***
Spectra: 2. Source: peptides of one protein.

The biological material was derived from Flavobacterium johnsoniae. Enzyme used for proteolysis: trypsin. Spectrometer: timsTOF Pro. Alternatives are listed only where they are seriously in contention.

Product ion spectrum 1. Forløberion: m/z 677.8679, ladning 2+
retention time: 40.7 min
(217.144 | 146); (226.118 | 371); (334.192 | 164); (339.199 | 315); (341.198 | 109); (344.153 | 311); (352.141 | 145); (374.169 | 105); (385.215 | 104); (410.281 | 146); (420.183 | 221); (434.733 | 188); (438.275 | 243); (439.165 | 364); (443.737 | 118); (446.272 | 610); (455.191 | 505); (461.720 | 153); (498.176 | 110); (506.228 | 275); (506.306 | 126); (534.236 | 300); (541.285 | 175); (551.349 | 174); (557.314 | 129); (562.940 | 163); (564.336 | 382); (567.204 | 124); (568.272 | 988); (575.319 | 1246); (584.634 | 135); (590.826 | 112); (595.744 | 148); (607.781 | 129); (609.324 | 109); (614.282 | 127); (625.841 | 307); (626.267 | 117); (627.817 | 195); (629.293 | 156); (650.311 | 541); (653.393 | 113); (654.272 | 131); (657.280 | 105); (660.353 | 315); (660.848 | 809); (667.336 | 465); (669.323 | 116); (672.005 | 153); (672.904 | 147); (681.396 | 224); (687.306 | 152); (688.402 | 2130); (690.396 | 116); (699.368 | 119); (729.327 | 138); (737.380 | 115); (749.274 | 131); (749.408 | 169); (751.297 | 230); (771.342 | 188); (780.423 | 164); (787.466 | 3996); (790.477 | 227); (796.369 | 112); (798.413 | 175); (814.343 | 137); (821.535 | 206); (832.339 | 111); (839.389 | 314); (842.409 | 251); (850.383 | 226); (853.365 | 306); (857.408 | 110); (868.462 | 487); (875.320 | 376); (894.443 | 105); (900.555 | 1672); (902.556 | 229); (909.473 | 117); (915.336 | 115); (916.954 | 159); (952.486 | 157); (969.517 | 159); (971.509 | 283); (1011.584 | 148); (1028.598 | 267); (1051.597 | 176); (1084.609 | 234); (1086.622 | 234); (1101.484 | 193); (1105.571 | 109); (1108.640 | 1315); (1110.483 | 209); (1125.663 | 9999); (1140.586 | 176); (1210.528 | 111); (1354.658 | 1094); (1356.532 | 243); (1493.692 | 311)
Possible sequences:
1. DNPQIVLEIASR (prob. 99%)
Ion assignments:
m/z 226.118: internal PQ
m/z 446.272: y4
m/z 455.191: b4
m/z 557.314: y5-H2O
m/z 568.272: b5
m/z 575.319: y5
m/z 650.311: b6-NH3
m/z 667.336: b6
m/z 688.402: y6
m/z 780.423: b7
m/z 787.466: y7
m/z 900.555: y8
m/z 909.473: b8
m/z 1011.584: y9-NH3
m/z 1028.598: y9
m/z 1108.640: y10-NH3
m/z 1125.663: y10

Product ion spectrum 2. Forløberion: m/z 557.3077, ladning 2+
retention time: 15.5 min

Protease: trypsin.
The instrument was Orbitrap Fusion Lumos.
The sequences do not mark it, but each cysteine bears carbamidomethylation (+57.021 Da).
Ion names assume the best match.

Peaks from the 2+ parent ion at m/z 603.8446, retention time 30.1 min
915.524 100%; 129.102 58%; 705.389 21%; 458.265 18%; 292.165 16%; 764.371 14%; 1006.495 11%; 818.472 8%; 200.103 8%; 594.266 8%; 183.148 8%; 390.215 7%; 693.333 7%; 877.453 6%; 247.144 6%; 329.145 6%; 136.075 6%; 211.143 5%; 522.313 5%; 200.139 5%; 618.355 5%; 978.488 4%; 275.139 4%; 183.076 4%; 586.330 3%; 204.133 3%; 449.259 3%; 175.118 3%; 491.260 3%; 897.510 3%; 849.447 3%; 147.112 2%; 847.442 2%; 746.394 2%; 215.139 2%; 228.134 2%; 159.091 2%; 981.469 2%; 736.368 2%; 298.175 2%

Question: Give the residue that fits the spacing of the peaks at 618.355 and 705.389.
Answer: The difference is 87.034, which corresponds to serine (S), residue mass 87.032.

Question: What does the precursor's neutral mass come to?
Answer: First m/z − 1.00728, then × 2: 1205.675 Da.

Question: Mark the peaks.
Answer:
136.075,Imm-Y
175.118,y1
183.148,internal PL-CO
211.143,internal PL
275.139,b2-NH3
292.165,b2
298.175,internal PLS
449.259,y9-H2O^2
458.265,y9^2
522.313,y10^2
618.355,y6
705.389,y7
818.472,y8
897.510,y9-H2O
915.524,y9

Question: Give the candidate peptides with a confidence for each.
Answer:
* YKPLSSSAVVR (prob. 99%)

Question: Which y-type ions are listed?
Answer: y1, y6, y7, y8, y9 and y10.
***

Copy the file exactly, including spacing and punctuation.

Spectra: 2. Source: peptides of one protein.

The biological material was derived from Flavobacterium johnsoniae. Enzyme used for proteolysis: trypsin. Spectrometer: timsTOF Pro. Alternatives are listed only where they are seriously in contention.

Product ion spectrum 1. Forløberion: m/z 677.8679, ladning 2+
retention time: 40.7 min
(217.144 | 146); (226.118 | 371); (334.192 | 164); (339.199 | 315); (341.198 | 109); (344.153 | 311); (352.141 | 145); (374.169 | 105); (385.215 | 104); (410.281 | 146); (420.183 | 221); (434.733 | 188); (438.275 | 243); (439.165 | 364); (443.737 | 118); (446.272 | 610); (455.191 | 505); (461.720 | 153); (498.176 | 110); (506.228 | 275); (506.306 | 126); (534.236 | 300); (541.285 | 175); (551.349 | 174); (557.314 | 129); (562.940 | 163); (564.336 | 382); (567.204 | 124); (568.272 | 988); (575.319 | 1246); (584.634 | 135); (590.826 | 112); (595.744 | 148); (607.781 | 129); (609.324 | 109); (614.282 | 127); (625.841 | 307); (626.267 | 117); (627.817 | 195); (629.293 | 156); (650.311 | 541); (653.393 | 113); (654.272 | 131); (657.280 | 105); (660.353 | 315); (660.848 | 809); (667.336 | 465); (669.323 | 116); (672.005 | 153); (672.904 | 147); (681.396 | 224); (687.306 | 152); (688.402 | 2130); (690.396 | 116); (699.368 | 119); (729.327 | 138); (737.380 | 115); (749.274 | 131); (749.408 | 169); (751.297 | 230); (771.342 | 188); (780.423 | 164); (787.466 | 3996); (790.477 | 227); (796.369 | 112); (798.413 | 175); (814.343 | 137); (821.535 | 206); (832.339 | 111); (839.389 | 314); (842.409 | 251); (850.383 | 226); (853.365 | 306); (857.408 | 110); (868.462 | 487); (875.320 | 376); (894.443 | 105); (900.555 | 1672); (902.556 | 229); (909.473 | 117); (915.336 | 115); (916.954 | 159); (952.486 | 157); (969.517 | 159); (971.509 | 283); (1011.584 | 148); (1028.598 | 267); (1051.597 | 176); (1084.609 | 234); (1086.622 | 234); (1101.484 | 193); (1105.571 | 109); (1108.640 | 1315); (1110.483 | 209); (1125.663 | 9999); (1140.586 | 176); (1210.528 | 111); (1354.658 | 1094); (1356.532 | 243); (1493.692 | 311)
Possible sequences:
1. DNPQIVLEIASR (prob. 99%)
Ion assignments:
m/z 226.118: internal PQ
m/z 446.272: y4
m/z 455.191: b4
m/z 557.314: y5-H2O
m/z 568.272: b5
m/z 575.319: y5
m/z 650.311: b6-NH3
m/z 667.336: b6
m/z 688.402: y6
m/z 780.423: b7
m/z 787.466: y7
m/z 900.555: y8
m/z 909.473: b8
m/z 1011.584: y9-NH3
m/z 1028.598: y9
m/z 1108.640: y10-NH3
m/z 1125.663: y10

Product ion spectrum 2. Forløberion: m/z 557.3077, ladning 2+
retention time: 15.5 min

Protease: trypsin.
The instrument was Orbitrap Fusion Lumos.
The sequences do not mark it, but each cysteine bears carbamidomethylation (+57.021 Da).
Ion names assume the best match.

Peaks from the 2+ parent ion at m/z 603.8446, retention time 30.1 min
915.524 100%; 129.102 58%; 705.389 21%; 458.265 18%; 292.165 16%; 764.371 14%; 1006.495 11%; 818.472 8%; 200.103 8%; 594.266 8%; 183.148 8%; 390.215 7%; 693.333 7%; 877.453 6%; 247.144 6%; 329.145 6%; 136.075 6%; 211.143 5%; 522.313 5%; 200.139 5%; 618.355 5%; 978.488 4%; 275.139 4%; 183.076 4%; 586.330 3%; 204.133 3%; 449.259 3%; 175.118 3%; 491.260 3%; 897.510 3%; 849.447 3%; 147.112 2%; 847.442 2%; 746.394 2%; 215.139 2%; 228.134 2%; 159.091 2%; 981.469 2%; 736.368 2%; 298.175 2%

Question: Give the residue that fits the spacing of the peaks at 618.355 and 705.389.
Answer: The difference is 87.034, which corresponds to serine (S), residue mass 87.032.

Question: What does the precursor's neutral mass come to?
Answer: First m/z − 1.00728, then × 2: 1205.675 Da.

Question: Mark the peaks.
Answer:
136.075,Imm-Y
175.118,y1
183.148,internal PL-CO
211.143,internal PL
275.139,b2-NH3
292.165,b2
298.175,internal PLS
449.259,y9-H2O^2
458.265,y9^2
522.313,y10^2
618.355,y6
705.389,y7
818.472,y8
897.510,y9-H2O
915.524,y9

Question: Give the candidate peptides with a confidence for each.
Answer:
* YKPLSSSAVVR (prob. 99%)

Question: Which y-type ions are listed?
Answer: y1, y6, y7, y8, y9 and y10.